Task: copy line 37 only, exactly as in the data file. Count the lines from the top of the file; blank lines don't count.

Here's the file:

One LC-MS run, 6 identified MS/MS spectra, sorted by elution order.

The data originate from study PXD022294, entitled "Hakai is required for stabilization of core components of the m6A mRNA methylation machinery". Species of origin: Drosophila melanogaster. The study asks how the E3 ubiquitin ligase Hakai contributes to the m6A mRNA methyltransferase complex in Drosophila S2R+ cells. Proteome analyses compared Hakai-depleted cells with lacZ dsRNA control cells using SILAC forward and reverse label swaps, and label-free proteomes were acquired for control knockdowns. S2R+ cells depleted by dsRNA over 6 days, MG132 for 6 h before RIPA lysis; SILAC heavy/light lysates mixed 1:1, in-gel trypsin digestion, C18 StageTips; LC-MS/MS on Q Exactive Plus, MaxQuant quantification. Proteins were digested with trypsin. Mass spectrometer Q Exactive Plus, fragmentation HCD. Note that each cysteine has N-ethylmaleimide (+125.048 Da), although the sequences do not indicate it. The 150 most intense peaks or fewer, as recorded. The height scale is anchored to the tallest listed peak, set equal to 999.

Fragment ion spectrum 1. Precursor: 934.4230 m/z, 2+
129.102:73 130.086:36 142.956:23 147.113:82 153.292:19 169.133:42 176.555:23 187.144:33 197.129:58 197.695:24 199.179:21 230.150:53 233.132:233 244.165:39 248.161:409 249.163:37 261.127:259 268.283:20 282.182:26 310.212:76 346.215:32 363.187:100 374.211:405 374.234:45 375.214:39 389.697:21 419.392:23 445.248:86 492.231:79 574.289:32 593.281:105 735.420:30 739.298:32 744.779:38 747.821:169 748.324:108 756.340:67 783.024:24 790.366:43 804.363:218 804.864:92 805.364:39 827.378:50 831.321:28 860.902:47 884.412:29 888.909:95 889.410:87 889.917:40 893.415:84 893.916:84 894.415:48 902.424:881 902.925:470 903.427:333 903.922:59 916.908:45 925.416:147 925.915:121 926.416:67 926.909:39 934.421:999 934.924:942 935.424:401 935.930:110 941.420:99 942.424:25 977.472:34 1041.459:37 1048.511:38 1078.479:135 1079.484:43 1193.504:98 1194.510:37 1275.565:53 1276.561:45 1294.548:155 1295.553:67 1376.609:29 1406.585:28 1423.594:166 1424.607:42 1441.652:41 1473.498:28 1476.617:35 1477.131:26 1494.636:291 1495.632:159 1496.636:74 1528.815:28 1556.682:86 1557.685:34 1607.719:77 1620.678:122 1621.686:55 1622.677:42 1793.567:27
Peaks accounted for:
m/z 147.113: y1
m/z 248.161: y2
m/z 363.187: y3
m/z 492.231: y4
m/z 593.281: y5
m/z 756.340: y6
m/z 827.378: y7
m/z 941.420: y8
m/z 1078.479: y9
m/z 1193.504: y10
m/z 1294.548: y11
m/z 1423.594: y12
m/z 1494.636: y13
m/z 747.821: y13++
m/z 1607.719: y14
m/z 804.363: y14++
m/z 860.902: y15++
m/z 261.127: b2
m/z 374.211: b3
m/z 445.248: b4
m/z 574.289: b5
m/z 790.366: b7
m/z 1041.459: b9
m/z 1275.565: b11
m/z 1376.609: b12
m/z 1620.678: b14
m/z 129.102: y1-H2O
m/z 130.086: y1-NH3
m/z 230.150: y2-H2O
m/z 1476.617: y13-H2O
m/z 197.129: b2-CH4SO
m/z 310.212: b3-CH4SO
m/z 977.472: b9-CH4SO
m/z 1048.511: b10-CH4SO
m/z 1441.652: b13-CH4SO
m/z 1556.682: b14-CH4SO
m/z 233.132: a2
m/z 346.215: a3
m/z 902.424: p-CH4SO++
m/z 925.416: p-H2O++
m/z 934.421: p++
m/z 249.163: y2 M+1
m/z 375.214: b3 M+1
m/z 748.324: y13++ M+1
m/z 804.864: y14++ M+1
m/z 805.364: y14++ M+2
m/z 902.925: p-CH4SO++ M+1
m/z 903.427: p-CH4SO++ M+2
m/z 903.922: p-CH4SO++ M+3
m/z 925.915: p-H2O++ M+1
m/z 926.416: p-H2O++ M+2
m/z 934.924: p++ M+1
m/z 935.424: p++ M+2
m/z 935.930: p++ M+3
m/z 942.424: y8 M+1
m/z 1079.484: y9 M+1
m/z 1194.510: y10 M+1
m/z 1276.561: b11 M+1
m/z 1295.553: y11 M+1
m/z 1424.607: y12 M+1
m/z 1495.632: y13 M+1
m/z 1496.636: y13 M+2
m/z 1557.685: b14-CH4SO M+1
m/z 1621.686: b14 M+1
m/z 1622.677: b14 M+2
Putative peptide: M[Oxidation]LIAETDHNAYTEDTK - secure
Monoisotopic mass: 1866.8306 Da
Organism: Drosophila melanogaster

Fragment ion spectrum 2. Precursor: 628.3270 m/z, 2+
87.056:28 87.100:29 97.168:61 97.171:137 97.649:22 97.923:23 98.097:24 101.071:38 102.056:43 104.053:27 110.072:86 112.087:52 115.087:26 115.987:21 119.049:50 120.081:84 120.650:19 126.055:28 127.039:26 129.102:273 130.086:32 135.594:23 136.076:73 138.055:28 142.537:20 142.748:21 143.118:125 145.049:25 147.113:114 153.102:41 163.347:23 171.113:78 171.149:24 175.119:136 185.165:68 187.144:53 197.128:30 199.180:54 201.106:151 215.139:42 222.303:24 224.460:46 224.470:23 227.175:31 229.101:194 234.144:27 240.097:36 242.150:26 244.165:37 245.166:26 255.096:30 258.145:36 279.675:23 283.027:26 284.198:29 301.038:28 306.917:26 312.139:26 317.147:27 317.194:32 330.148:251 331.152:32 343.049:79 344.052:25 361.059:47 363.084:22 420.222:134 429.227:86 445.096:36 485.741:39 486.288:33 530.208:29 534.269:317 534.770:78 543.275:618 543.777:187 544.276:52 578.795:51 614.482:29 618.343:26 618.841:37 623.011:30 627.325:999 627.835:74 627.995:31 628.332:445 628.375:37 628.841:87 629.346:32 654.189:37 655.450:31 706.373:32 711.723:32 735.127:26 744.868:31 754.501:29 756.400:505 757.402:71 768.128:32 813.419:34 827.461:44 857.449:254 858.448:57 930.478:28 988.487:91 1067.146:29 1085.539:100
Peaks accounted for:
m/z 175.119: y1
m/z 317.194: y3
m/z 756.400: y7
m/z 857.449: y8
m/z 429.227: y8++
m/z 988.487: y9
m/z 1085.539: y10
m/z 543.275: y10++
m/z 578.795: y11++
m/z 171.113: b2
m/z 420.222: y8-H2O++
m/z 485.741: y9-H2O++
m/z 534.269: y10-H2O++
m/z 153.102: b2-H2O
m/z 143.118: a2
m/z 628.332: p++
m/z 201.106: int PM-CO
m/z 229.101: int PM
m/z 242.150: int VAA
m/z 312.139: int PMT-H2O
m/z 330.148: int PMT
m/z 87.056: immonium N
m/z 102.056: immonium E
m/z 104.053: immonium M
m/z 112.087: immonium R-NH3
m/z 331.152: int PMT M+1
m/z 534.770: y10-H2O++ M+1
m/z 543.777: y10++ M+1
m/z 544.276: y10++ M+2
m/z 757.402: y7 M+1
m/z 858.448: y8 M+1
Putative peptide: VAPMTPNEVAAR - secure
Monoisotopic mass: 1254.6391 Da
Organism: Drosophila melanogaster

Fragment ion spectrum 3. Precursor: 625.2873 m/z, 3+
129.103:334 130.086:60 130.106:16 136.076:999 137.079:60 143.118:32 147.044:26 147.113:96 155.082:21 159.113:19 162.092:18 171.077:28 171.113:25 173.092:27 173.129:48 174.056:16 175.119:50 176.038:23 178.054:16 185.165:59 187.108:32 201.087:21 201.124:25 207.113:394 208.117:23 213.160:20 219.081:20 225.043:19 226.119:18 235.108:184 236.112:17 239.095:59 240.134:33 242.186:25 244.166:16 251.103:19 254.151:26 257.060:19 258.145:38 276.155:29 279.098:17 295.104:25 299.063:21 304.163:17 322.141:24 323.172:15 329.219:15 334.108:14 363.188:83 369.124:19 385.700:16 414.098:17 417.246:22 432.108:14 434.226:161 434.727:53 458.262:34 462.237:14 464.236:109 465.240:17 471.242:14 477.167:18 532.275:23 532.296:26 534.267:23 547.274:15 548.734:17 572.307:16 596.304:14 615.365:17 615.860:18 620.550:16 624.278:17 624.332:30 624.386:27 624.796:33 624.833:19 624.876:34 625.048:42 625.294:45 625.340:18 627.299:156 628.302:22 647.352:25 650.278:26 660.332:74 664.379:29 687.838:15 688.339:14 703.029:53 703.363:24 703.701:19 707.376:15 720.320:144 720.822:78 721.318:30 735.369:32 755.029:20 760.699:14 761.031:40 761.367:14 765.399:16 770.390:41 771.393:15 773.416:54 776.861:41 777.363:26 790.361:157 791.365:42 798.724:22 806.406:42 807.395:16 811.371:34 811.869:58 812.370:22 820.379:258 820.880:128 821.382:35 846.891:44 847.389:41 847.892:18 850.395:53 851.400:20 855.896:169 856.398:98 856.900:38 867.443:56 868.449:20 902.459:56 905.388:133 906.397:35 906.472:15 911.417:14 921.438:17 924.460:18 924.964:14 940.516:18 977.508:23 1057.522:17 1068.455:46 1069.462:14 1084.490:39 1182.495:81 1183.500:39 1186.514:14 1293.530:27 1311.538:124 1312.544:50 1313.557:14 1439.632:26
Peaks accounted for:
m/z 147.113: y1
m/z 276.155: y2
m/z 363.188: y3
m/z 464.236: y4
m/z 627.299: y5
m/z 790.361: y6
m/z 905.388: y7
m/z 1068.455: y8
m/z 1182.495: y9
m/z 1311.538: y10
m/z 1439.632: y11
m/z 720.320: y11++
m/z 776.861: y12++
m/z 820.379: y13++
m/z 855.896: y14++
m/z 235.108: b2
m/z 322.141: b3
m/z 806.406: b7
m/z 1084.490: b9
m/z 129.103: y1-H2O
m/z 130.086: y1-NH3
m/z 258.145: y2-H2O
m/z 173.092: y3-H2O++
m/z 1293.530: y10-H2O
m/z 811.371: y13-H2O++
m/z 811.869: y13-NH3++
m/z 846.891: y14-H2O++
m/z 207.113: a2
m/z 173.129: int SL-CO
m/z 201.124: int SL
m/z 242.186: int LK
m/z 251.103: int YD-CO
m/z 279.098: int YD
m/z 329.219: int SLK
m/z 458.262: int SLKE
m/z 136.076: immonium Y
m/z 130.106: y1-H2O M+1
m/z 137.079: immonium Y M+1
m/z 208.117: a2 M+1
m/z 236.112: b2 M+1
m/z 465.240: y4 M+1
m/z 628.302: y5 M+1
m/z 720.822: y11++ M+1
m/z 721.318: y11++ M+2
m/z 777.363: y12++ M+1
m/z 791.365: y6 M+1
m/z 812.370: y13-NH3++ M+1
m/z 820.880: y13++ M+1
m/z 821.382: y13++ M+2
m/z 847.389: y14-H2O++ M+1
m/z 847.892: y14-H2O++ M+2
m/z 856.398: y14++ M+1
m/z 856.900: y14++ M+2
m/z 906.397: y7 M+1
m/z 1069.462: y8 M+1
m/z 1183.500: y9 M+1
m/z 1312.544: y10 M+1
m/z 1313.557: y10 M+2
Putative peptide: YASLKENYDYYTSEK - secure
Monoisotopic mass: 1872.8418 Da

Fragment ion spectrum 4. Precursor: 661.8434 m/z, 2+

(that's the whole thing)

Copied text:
m/z 310.212: b3-CH4SO